Understand Shutter Speed in Photography

Episode Transcript:

Want to become a master of time??? Then you need to understand shutter speed!

[opening credits]

Hi everybody and welcome to professional photography tips. I’m Josh Cripps and today we’re going to take an in-depth look at shutter speed.

When most people think about a photo, they imagine some instantaneous, split-second thing happening. I press a button and click, that moment is frozen in time.

But what actually happens when you press the button is that a shutter opens, light streams in, and some time later the shutter closes again. And that process is the same no matter whether you’re taking photos of hummingbird wings or of grass growing. The only thing that’s different is the amount of time the shutter is open for.

So what is shutter speed used for? Well you can imagine that during the time the shutter is open, things in your photo might be moving. If you’re taking a picture of something completely stationary that might not be the case, but hey, this is a dynamic world we live in and something is almost always wiggling around in front of our cameras, whether it’s trees blowing in the wind, animals, people, water, or clouds.

And the faster things are moving during the time the shutter is open, or the longer the shutter is open, the more you’re going to see that motion blur show up in the photo. Let’s do a quick experiment to see what I mean.

Make sure your camera is at its lowest ISO, turn off auto-ISO if it’s on. Then put your camera on shutter priority mode, usually marked as an S or Tv, and go outside on a nice bright day like this one [shutter mode overlay]. Turn the shutter speed dial till it says 1000 [1000 overlay]. Bear in mind that shutter speeds are given as fractions, so this actually means 1/1000 second. It’s only once you get close to one second that the camera begins displaying the actual duration, using quotation marks to indicate the number of seconds. [shutter speed number overlay]

Now slowly spin in a circle and take a few snaps. Note how the images are fairly sharp even though you are moving [sharp overlay].

This is because the shutter was open a very short time, so the image couldn’t change much over the course of the shot. Now change the shutter speed to 1/40 [40 overlay] and do the same thing [spin overlay small]. All of a sudden our photos are streaked with motion blur [blur overlay]. That significantly longer shutter speed adds a lot more time for our photos to blur out. And the longer your shutter is, the more motion you will see.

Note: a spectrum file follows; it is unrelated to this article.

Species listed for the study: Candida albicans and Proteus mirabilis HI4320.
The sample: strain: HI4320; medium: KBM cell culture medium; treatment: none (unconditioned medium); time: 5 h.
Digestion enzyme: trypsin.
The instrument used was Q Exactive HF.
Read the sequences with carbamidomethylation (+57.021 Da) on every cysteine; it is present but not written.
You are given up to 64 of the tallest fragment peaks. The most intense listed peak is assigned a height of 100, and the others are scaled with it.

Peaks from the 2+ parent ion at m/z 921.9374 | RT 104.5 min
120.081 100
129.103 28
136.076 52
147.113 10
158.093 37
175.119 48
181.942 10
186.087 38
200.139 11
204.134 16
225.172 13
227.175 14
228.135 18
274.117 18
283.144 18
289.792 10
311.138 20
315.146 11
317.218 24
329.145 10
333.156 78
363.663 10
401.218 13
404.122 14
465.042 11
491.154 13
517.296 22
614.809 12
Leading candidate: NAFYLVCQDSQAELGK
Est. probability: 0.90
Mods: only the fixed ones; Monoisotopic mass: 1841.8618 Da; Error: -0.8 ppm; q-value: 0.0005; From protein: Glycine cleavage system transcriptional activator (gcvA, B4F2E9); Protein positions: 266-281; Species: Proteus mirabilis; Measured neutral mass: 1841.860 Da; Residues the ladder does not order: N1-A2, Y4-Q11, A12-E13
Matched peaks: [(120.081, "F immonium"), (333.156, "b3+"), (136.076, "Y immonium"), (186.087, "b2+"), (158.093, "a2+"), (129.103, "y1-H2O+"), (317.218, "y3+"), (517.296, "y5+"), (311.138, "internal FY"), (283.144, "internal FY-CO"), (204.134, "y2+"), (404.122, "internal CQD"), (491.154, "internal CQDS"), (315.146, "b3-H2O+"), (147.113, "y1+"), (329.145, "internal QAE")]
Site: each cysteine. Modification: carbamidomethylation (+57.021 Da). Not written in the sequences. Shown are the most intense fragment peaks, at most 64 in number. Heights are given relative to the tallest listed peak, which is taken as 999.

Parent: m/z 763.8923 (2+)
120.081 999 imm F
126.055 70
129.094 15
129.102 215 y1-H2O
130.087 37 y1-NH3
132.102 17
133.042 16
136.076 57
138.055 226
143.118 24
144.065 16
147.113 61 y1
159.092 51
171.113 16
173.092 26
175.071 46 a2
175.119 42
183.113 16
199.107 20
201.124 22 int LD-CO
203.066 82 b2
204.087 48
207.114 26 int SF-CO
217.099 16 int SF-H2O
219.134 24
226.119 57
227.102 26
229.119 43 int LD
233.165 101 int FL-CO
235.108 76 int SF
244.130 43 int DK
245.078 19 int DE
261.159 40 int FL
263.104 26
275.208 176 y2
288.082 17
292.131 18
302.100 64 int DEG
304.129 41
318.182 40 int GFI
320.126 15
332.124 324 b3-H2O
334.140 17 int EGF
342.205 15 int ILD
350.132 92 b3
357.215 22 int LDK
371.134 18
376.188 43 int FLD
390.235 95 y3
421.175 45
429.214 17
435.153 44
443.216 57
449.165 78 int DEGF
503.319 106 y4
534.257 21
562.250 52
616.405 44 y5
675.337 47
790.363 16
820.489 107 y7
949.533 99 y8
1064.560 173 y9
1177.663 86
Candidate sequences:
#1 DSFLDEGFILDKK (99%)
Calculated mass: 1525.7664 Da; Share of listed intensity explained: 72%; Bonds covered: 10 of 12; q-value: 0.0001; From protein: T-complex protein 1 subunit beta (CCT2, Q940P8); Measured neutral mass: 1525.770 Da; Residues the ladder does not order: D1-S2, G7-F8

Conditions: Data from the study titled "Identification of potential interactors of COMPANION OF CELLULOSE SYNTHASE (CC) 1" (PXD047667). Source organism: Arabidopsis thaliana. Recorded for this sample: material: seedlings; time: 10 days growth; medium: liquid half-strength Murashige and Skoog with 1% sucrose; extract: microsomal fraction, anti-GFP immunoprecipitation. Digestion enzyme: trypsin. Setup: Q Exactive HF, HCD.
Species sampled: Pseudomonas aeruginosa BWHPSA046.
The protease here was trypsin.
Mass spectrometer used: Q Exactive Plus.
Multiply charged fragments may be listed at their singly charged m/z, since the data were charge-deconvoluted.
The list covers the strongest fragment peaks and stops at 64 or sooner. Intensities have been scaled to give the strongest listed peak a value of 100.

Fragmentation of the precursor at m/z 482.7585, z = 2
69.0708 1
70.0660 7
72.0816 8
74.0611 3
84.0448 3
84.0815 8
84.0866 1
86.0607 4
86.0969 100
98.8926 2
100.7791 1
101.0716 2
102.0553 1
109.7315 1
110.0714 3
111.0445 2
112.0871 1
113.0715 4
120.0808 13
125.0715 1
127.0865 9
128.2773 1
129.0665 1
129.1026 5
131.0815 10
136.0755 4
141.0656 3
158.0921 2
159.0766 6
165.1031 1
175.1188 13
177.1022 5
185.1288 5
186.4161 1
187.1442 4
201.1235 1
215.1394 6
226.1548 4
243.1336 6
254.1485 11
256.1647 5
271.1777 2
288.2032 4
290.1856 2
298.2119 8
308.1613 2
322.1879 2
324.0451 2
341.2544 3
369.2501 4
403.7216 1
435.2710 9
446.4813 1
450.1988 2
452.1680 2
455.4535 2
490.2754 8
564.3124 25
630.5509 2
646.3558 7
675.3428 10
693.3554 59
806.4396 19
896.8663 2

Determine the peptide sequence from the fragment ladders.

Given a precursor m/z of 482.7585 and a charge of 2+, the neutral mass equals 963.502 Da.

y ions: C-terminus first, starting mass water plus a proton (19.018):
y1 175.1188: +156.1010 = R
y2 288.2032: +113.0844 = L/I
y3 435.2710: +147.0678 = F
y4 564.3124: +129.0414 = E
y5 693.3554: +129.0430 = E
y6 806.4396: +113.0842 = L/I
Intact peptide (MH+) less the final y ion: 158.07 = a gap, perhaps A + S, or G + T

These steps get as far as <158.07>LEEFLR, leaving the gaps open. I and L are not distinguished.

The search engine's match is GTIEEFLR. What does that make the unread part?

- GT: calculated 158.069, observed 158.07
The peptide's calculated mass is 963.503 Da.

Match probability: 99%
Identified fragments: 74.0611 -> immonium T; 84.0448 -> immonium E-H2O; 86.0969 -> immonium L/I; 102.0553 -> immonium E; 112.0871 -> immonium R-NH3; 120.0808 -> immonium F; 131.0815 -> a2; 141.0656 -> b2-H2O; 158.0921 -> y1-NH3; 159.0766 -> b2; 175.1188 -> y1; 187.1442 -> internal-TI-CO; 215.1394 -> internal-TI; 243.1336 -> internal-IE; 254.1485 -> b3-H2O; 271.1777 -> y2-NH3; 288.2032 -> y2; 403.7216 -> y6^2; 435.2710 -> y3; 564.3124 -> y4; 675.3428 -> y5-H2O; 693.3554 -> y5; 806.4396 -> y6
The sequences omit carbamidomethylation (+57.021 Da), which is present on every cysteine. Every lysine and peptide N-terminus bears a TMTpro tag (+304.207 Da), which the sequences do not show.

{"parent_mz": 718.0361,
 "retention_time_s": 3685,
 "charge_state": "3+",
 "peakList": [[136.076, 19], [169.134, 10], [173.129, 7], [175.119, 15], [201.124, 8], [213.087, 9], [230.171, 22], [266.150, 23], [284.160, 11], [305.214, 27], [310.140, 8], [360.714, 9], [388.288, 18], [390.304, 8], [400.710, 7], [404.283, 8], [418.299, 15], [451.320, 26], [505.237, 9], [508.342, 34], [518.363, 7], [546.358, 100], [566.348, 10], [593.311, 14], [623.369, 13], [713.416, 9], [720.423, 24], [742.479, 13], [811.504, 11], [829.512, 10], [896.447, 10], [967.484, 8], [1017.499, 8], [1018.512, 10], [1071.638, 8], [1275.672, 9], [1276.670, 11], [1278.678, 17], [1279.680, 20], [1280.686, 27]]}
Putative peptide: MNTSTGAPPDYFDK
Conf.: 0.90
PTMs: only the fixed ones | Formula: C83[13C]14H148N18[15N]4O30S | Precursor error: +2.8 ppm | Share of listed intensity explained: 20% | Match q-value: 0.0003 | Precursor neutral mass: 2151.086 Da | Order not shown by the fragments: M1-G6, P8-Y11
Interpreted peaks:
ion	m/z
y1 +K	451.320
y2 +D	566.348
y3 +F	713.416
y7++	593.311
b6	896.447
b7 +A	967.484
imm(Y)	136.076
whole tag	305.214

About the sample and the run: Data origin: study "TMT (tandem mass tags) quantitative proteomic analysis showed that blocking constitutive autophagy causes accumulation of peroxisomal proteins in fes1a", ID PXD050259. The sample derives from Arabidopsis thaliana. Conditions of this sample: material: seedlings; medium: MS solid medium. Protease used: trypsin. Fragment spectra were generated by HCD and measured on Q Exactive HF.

So in a nutshell, shutter speed is used to control how much motion appears in your photos. But what not a lot of people realize is that it’s also used to add emotion to a photo: generally speaking there less motion there is, the more tension and drama a photo has. Imagine a crashing wave pounding off some rocks; when you freeze all the little droplets of water in the air you show the drama, power, and tension of that moment [crashing wave overlay].

Conversely, the more motion you have in an image the softer, more peaceful, and more serene it tends to become. Consider another crashing wave shot with a long shutter speed: it becomes a cottony puffball, dreamy in its softness [crashing wave overlay #2].

Cool, so now you, the artist, has an amazing tool at your disposal: want your viewers to feel tension and drama? Then use a lighting fast shutter speed. Or want to convey a dreamy, serene feeling? Slow that shutter speed down.

[text overlay – a “fast” shutter speed is the same as “short” shutter speed, and “slow” is the same as “long”]

So your next step is to go out and experiment: shoot a bunch of moving objects! Make sure that you use a tripod during these experiments, otherwise you’ll add your own hand shake blur to your photos. But try your pets, trees blowing in the wind, streams, or everybody’s favorite: waterfalls. Stay in that shutter priority mode on your camera and tweak the shutter to see the different effects you can get. And note that to get those really long shutter speeds you’ll need to shoot in low light otherwise you’ll overexpose your image..

[ montage of different shutter speed images]

You may notice that as you adjust your shutter speed your camera is automatically adjusting your aperture at the same time to maintain exposure. Be sure to watch this video to understand why. You may also see some things in your photo go in and out of focus as your aperture changes. And exactly why *that* happens is the subject of our next video so be sure to subscribe.

You can also check out my website joshuacripps.com for landscape photography, workshops, and tutorials. Until next time, have fun and happy shooting!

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